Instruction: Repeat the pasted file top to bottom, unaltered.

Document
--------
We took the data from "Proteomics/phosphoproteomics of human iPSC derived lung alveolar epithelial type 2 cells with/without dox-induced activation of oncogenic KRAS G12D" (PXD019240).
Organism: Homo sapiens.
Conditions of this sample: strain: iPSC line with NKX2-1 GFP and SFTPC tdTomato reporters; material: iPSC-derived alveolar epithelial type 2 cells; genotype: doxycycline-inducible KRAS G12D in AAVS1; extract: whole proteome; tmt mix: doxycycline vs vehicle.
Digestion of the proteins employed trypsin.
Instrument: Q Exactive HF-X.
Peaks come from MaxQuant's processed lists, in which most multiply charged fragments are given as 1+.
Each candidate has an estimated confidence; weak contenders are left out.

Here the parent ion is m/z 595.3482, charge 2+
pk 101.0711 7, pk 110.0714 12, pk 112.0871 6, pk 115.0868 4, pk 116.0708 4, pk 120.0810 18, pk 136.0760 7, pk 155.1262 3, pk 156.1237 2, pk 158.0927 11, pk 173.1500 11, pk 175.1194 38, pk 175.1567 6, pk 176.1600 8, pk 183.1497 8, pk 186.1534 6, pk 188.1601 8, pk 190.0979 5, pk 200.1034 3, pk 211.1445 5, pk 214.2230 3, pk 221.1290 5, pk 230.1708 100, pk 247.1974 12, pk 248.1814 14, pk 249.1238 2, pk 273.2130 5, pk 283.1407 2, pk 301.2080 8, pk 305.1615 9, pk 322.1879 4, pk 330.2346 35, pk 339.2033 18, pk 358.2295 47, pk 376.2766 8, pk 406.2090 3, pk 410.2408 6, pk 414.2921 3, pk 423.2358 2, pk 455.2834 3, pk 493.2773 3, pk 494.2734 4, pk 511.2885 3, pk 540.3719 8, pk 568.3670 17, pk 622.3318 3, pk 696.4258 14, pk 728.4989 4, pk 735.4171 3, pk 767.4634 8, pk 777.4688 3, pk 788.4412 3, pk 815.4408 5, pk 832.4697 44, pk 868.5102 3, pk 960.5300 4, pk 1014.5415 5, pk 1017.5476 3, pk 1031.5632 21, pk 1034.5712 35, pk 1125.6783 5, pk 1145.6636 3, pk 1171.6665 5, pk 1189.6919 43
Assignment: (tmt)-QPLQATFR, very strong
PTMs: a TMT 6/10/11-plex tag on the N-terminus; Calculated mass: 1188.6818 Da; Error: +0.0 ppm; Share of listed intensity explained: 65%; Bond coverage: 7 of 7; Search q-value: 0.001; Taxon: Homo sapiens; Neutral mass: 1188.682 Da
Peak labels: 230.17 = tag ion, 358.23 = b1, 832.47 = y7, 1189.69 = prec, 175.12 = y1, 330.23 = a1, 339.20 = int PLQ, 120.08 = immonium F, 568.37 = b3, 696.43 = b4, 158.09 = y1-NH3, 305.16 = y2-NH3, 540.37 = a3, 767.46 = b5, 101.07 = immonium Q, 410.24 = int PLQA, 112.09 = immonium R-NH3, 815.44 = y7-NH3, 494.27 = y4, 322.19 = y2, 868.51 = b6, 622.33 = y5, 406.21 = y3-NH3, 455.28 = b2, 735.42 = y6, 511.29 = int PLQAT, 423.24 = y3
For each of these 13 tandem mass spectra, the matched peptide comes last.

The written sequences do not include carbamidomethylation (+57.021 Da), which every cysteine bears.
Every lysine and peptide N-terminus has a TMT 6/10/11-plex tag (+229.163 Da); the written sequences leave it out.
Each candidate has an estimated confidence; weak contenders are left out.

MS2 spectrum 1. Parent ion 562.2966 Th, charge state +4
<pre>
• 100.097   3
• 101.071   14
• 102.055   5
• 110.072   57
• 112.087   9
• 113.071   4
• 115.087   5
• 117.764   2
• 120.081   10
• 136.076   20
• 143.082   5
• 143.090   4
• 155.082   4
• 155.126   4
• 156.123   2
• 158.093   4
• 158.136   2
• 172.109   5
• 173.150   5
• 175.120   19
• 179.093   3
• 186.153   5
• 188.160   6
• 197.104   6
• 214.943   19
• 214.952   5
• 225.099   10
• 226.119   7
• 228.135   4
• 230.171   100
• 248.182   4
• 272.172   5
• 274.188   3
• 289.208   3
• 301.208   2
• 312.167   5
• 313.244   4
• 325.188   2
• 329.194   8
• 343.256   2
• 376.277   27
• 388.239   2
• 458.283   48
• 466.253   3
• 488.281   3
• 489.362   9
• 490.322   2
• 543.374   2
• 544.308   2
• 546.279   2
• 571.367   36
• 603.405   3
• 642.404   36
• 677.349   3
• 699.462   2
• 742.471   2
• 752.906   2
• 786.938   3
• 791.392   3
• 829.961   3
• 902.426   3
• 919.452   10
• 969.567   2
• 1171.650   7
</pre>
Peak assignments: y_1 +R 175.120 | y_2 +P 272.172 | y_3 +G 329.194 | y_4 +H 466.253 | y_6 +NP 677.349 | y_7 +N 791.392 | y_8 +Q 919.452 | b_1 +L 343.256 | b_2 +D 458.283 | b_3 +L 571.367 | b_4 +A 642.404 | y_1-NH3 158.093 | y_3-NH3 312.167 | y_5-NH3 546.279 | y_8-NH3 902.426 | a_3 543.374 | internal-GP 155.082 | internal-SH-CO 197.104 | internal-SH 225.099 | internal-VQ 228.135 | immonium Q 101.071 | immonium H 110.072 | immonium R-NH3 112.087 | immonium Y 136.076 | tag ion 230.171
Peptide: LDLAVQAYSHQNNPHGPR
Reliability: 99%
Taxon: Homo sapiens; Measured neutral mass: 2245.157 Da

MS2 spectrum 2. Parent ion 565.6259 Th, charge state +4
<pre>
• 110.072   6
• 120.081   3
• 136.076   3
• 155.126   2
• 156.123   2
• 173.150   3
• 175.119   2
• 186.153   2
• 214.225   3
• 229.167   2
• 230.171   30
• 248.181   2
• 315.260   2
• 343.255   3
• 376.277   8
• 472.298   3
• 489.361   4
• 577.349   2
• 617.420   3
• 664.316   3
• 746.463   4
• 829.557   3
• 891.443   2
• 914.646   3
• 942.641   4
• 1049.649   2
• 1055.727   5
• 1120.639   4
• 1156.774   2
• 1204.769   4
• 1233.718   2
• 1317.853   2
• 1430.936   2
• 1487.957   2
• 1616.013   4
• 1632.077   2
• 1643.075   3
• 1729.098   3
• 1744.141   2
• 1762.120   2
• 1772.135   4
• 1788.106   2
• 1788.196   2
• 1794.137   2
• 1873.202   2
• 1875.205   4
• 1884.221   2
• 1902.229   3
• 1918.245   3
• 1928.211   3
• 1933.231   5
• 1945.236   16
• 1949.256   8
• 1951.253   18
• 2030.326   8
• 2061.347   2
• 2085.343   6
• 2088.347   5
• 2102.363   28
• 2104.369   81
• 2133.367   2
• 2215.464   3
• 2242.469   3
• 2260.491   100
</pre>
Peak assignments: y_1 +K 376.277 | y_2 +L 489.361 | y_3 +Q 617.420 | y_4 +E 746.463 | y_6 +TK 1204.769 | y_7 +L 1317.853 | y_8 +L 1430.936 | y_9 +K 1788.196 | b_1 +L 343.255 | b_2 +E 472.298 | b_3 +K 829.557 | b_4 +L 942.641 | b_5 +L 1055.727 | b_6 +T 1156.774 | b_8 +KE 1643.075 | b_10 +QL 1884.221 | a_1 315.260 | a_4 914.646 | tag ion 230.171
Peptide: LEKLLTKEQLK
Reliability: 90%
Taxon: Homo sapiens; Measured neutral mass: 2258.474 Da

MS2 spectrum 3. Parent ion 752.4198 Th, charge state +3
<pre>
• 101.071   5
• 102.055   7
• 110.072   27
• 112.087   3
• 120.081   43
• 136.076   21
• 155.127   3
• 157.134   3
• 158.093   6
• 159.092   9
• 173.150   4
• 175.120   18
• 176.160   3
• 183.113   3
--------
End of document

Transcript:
We took the data from "Proteomics/phosphoproteomics of human iPSC derived lung alveolar epithelial type 2 cells with/without dox-induced activation of oncogenic KRAS G12D" (PXD019240).
Organism: Homo sapiens.
Conditions of this sample: strain: iPSC line with NKX2-1 GFP and SFTPC tdTomato reporters; material: iPSC-derived alveolar epithelial type 2 cells; genotype: doxycycline-inducible KRAS G12D in AAVS1; extract: whole proteome; tmt mix: doxycycline vs vehicle.
Digestion of the proteins employed trypsin.
Instrument: Q Exactive HF-X.
Peaks come from MaxQuant's processed lists, in which most multiply charged fragments are given as 1+.
Each candidate has an estimated confidence; weak contenders are left out.

Here the parent ion is m/z 595.3482, charge 2+
pk 101.0711 7, pk 110.0714 12, pk 112.0871 6, pk 115.0868 4, pk 116.0708 4, pk 120.0810 18, pk 136.0760 7, pk 155.1262 3, pk 156.1237 2, pk 158.0927 11, pk 173.1500 11, pk 175.1194 38, pk 175.1567 6, pk 176.1600 8, pk 183.1497 8, pk 186.1534 6, pk 188.1601 8, pk 190.0979 5, pk 200.1034 3, pk 211.1445 5, pk 214.2230 3, pk 221.1290 5, pk 230.1708 100, pk 247.1974 12, pk 248.1814 14, pk 249.1238 2, pk 273.2130 5, pk 283.1407 2, pk 301.2080 8, pk 305.1615 9, pk 322.1879 4, pk 330.2346 35, pk 339.2033 18, pk 358.2295 47, pk 376.2766 8, pk 406.2090 3, pk 410.2408 6, pk 414.2921 3, pk 423.2358 2, pk 455.2834 3, pk 493.2773 3, pk 494.2734 4, pk 511.2885 3, pk 540.3719 8, pk 568.3670 17, pk 622.3318 3, pk 696.4258 14, pk 728.4989 4, pk 735.4171 3, pk 767.4634 8, pk 777.4688 3, pk 788.4412 3, pk 815.4408 5, pk 832.4697 44, pk 868.5102 3, pk 960.5300 4, pk 1014.5415 5, pk 1017.5476 3, pk 1031.5632 21, pk 1034.5712 35, pk 1125.6783 5, pk 1145.6636 3, pk 1171.6665 5, pk 1189.6919 43
Assignment: (tmt)-QPLQATFR, very strong
PTMs: a TMT 6/10/11-plex tag on the N-terminus; Calculated mass: 1188.6818 Da; Error: +0.0 ppm; Share of listed intensity explained: 65%; Bond coverage: 7 of 7; Search q-value: 0.001; Taxon: Homo sapiens; Neutral mass: 1188.682 Da
Peak labels: 230.17 = tag ion, 358.23 = b1, 832.47 = y7, 1189.69 = prec, 175.12 = y1, 330.23 = a1, 339.20 = int PLQ, 120.08 = immonium F, 568.37 = b3, 696.43 = b4, 158.09 = y1-NH3, 305.16 = y2-NH3, 540.37 = a3, 767.46 = b5, 101.07 = immonium Q, 410.24 = int PLQA, 112.09 = immonium R-NH3, 815.44 = y7-NH3, 494.27 = y4, 322.19 = y2, 868.51 = b6, 622.33 = y5, 406.21 = y3-NH3, 455.28 = b2, 735.42 = y6, 511.29 = int PLQAT, 423.24 = y3
For each of these 13 tandem mass spectra, the matched peptide comes last.

The written sequences do not include carbamidomethylation (+57.021 Da), which every cysteine bears.
Every lysine and peptide N-terminus has a TMT 6/10/11-plex tag (+229.163 Da); the written sequences leave it out.
Each candidate has an estimated confidence; weak contenders are left out.

MS2 spectrum 1. Parent ion 562.2966 Th, charge state +4
<pre>
• 100.097   3
• 101.071   14
• 102.055   5
• 110.072   57
• 112.087   9
• 113.071   4
• 115.087   5
• 117.764   2
• 120.081   10
• 136.076   20
• 143.082   5
• 143.090   4
• 155.082   4
• 155.126   4
• 156.123   2
• 158.093   4
• 158.136   2
• 172.109   5
• 173.150   5
• 175.120   19
• 179.093   3
• 186.153   5
• 188.160   6
• 197.104   6
• 214.943   19
• 214.952   5
• 225.099   10
• 226.119   7
• 228.135   4
• 230.171   100
• 248.182   4
• 272.172   5
• 274.188   3
• 289.208   3
• 301.208   2
• 312.167   5
• 313.244   4
• 325.188   2
• 329.194   8
• 343.256   2
• 376.277   27
• 388.239   2
• 458.283   48
• 466.253   3
• 488.281   3
• 489.362   9
• 490.322   2
• 543.374   2
• 544.308   2
• 546.279   2
• 571.367   36
• 603.405   3
• 642.404   36
• 677.349   3
• 699.462   2
• 742.471   2
• 752.906   2
• 786.938   3
• 791.392   3
• 829.961   3
• 902.426   3
• 919.452   10
• 969.567   2
• 1171.650   7
</pre>
Peak assignments: y_1 +R 175.120 | y_2 +P 272.172 | y_3 +G 329.194 | y_4 +H 466.253 | y_6 +NP 677.349 | y_7 +N 791.392 | y_8 +Q 919.452 | b_1 +L 343.256 | b_2 +D 458.283 | b_3 +L 571.367 | b_4 +A 642.404 | y_1-NH3 158.093 | y_3-NH3 312.167 | y_5-NH3 546.279 | y_8-NH3 902.426 | a_3 543.374 | internal-GP 155.082 | internal-SH-CO 197.104 | internal-SH 225.099 | internal-VQ 228.135 | immonium Q 101.071 | immonium H 110.072 | immonium R-NH3 112.087 | immonium Y 136.076 | tag ion 230.171
Peptide: LDLAVQAYSHQNNPHGPR
Reliability: 99%
Taxon: Homo sapiens; Measured neutral mass: 2245.157 Da

MS2 spectrum 2. Parent ion 565.6259 Th, charge state +4
<pre>
• 110.072   6
• 120.081   3
• 136.076   3
• 155.126   2
• 156.123   2
• 173.150   3
• 175.119   2
• 186.153   2
• 214.225   3
• 229.167   2
• 230.171   30
• 248.181   2
• 315.260   2
• 343.255   3
• 376.277   8
• 472.298   3
• 489.361   4
• 577.349   2
• 617.420   3
• 664.316   3
• 746.463   4
• 829.557   3
• 891.443   2
• 914.646   3
• 942.641   4
• 1049.649   2
• 1055.727   5
• 1120.639   4
• 1156.774   2
• 1204.769   4
• 1233.718   2
• 1317.853   2
• 1430.936   2
• 1487.957   2
• 1616.013   4
• 1632.077   2
• 1643.075   3
• 1729.098   3
• 1744.141   2
• 1762.120   2
• 1772.135   4
• 1788.106   2
• 1788.196   2
• 1794.137   2
• 1873.202   2
• 1875.205   4
• 1884.221   2
• 1902.229   3
• 1918.245   3
• 1928.211   3
• 1933.231   5
• 1945.236   16
• 1949.256   8
• 1951.253   18
• 2030.326   8
• 2061.347   2
• 2085.343   6
• 2088.347   5
• 2102.363   28
• 2104.369   81
• 2133.367   2
• 2215.464   3
• 2242.469   3
• 2260.491   100
</pre>
Peak assignments: y_1 +K 376.277 | y_2 +L 489.361 | y_3 +Q 617.420 | y_4 +E 746.463 | y_6 +TK 1204.769 | y_7 +L 1317.853 | y_8 +L 1430.936 | y_9 +K 1788.196 | b_1 +L 343.255 | b_2 +E 472.298 | b_3 +K 829.557 | b_4 +L 942.641 | b_5 +L 1055.727 | b_6 +T 1156.774 | b_8 +KE 1643.075 | b_10 +QL 1884.221 | a_1 315.260 | a_4 914.646 | tag ion 230.171
Peptide: LEKLLTKEQLK
Reliability: 90%
Taxon: Homo sapiens; Measured neutral mass: 2258.474 Da

MS2 spectrum 3. Parent ion 752.4198 Th, charge state +3
<pre>
• 101.071   5
• 102.055   7
• 110.072   27
• 112.087   3
• 120.081   43
• 136.076   21
• 155.127   3
• 157.134   3
• 158.093   6
• 159.092   9
• 173.150   4
• 175.120   18
• 176.160   3
• 183.113   3